Unpopular Opinion: Edging out Chrome
Four tools that make the jump to Edge worthwhile
I started using Google Chrome in 2008, and to the annoyance of my coworkers I was a vocal Chrome evangelist for years. I’ve made all the jokes about Internet Explorer and Microsoft’s first attempt at a modern browser with Edge, and I get it… IE was a joke, and when it launched, Edge sucked.
In September 2021, however, Microsoft dumped the foundation of its Edge browser and adopted Chromium, the open source project that Google’s Chrome is built off, as the base for their browser. What this means for us as users is that Edge is a Microsoft-flavored version of Chrome. If something touts Chrome compatibility, it should have Edge compatibility.
If you’re in a Chromebook environment, then there’s obviously no decision to be made: Chrome is the browser for you. If, however, you’re a Windows environment, there are some benefits to be gained from using the modern Chromium-based Edge browser.
If your environment is an Azure Active Directory or hybrid Azure Active Directory environment where your users have AAD accounts and Microsoft 365 licenses, one of the first benefits is the ability to have users’ Edge profiles auto-logged in with their Microsoft 365 account. When users are auto-logged in to Edge, it makes it so they are automatically signed in to Office apps online. This is a huge time saver, as your users (especially if they’re younger students) don’t have to spend time entering credentials in order to check their email or create a Word document. If you lock these profiles so that the profile can only match the logged in user, you bypass problems with students trying to be sneaky by fast-switching between different user profiles, as well.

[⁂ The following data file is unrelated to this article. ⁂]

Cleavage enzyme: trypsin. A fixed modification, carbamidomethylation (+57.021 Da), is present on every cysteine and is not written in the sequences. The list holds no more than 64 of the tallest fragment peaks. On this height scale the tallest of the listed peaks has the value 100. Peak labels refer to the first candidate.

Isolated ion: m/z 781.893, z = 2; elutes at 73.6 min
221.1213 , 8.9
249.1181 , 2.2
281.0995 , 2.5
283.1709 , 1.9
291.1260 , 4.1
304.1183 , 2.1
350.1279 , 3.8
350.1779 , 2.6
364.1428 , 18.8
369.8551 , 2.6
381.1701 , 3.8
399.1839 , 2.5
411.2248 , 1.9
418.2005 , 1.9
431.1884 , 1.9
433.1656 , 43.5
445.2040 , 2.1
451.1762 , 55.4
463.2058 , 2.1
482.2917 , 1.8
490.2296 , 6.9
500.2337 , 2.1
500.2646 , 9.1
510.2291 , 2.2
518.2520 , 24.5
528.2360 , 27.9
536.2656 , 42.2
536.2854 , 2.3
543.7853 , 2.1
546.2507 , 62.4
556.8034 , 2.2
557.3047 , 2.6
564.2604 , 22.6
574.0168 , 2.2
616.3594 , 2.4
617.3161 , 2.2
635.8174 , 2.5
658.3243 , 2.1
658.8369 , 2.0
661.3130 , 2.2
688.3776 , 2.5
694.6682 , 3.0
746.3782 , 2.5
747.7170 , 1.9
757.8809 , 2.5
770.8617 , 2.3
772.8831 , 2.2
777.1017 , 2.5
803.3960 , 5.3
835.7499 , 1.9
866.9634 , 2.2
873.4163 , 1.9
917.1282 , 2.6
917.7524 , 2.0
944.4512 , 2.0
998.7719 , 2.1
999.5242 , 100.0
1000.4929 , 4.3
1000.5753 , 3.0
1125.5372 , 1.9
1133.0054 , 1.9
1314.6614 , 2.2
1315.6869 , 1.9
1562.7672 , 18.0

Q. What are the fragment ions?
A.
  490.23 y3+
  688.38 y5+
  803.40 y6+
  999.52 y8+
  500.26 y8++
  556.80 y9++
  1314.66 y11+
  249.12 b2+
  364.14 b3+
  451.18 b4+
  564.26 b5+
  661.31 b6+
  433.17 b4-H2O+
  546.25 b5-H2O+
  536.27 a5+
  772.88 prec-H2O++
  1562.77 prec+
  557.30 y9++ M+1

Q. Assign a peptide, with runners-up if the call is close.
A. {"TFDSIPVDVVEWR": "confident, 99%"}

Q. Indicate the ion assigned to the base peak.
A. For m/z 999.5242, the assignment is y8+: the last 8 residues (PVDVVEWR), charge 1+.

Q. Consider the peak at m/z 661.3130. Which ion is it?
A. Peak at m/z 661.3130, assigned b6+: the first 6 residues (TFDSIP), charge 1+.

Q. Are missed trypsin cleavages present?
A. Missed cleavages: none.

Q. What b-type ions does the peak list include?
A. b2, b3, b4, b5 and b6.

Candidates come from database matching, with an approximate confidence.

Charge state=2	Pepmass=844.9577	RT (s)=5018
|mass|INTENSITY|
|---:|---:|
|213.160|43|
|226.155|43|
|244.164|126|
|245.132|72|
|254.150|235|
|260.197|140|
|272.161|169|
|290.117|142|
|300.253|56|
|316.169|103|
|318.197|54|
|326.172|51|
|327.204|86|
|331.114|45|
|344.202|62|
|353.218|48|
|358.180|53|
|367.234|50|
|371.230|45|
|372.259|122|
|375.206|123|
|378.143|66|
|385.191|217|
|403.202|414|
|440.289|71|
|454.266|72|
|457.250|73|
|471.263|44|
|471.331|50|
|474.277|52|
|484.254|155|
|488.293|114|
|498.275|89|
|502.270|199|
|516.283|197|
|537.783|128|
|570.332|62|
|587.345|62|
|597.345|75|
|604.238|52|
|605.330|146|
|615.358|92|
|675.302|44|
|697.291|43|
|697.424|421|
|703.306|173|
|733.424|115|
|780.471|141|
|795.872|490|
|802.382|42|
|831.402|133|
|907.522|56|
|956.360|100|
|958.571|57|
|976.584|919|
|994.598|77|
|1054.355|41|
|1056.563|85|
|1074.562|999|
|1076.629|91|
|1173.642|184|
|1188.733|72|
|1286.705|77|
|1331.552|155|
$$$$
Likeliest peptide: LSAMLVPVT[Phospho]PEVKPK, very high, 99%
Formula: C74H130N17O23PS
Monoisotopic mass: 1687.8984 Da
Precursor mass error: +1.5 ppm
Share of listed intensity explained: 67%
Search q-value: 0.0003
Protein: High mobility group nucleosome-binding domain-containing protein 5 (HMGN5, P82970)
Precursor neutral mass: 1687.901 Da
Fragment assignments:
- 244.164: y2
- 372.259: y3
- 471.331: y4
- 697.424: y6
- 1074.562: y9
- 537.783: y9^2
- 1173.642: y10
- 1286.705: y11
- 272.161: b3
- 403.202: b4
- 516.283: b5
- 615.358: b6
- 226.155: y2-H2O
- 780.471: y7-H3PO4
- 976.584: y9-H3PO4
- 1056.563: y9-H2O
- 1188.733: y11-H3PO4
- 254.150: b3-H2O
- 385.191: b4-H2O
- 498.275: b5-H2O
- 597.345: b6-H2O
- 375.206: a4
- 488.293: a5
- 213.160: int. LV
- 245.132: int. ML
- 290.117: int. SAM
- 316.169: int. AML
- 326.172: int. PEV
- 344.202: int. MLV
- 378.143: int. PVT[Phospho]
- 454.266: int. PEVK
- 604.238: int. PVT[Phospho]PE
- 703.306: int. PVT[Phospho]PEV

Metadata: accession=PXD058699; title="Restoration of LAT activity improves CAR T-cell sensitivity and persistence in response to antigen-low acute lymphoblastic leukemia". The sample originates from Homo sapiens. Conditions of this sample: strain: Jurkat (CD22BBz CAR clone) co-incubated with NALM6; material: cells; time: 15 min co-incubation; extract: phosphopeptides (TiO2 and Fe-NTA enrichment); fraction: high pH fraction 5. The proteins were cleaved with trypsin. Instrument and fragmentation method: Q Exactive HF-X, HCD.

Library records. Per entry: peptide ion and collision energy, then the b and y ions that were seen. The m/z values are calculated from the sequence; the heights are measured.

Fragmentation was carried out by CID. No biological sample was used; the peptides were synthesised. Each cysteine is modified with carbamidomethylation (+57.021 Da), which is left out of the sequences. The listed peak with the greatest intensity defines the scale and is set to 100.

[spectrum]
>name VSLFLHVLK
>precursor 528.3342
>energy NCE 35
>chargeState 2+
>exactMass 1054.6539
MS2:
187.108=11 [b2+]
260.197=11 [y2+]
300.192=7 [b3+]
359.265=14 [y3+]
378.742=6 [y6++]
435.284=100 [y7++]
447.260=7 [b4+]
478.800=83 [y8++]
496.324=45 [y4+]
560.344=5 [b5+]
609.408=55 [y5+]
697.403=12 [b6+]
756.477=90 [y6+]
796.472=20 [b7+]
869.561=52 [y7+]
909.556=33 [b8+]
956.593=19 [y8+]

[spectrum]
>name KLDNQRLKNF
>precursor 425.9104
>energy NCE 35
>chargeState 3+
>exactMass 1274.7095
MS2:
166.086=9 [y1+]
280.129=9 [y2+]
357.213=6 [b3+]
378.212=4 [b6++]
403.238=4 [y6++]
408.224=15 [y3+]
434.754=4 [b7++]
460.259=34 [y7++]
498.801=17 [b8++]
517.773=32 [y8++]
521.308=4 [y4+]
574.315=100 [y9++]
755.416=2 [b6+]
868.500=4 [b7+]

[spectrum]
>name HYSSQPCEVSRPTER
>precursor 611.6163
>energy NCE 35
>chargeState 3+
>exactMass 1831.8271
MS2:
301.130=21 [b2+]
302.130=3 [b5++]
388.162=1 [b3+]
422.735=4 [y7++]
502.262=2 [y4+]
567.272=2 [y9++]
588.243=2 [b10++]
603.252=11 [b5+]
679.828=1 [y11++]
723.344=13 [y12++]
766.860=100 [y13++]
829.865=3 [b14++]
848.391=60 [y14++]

Immersive Reader is a feature in Edge that strips away extraneous material to make websites easier to read. For example, the first picture below is of a news article on a local news stations website. Notice how crowded, noisy, and distracting it is.
Next, compare this to the same site using Immersive Reader:
To use Immersive Reader in Edge, just click the book icon in the address bar:
When in Immersive Reader, a toolbar opens at the top of the browser window with options for Read Aloud, Text Preferences, Grammar Tools, and Reading Preferences. Under Reading Preferences, you can configure additional text-focus features like highlighting lines or translating into another language.
The next most useful feature built into Edge is Read Aloud. This same function exists in Chrome, except in Chrome it’s done through a variety of 3rd party extensions that come from sources with varying levels of reliability. In Edge, to Read Aloud you can open the Immersive Reader toolbar as described above, or you can click on the A with a sound wave in the address bar:
This will open up a toolbar with the option to change voices to a wide variety of natural voices with a wide variety of accents or dialects to choose from. Something interesting to note is that all but four of the voices are processed in the cloud and then streamed to your computer, so if you find you can’t use most of the voices, there may be some sort of connectivity issues or content filtering issue going on.
The last feature to highlight is Web Capture. The Web Capture function is a quick, built-in screenshot option in Edge. You can find it as the camera icon in the toolbar next to the address bar, or clicking on the … settings menu next to your profile icon. Web Capture lets you snip a portion of the screen to copy and/or annotate, but you can also capture an entire website as an image file, like the example below: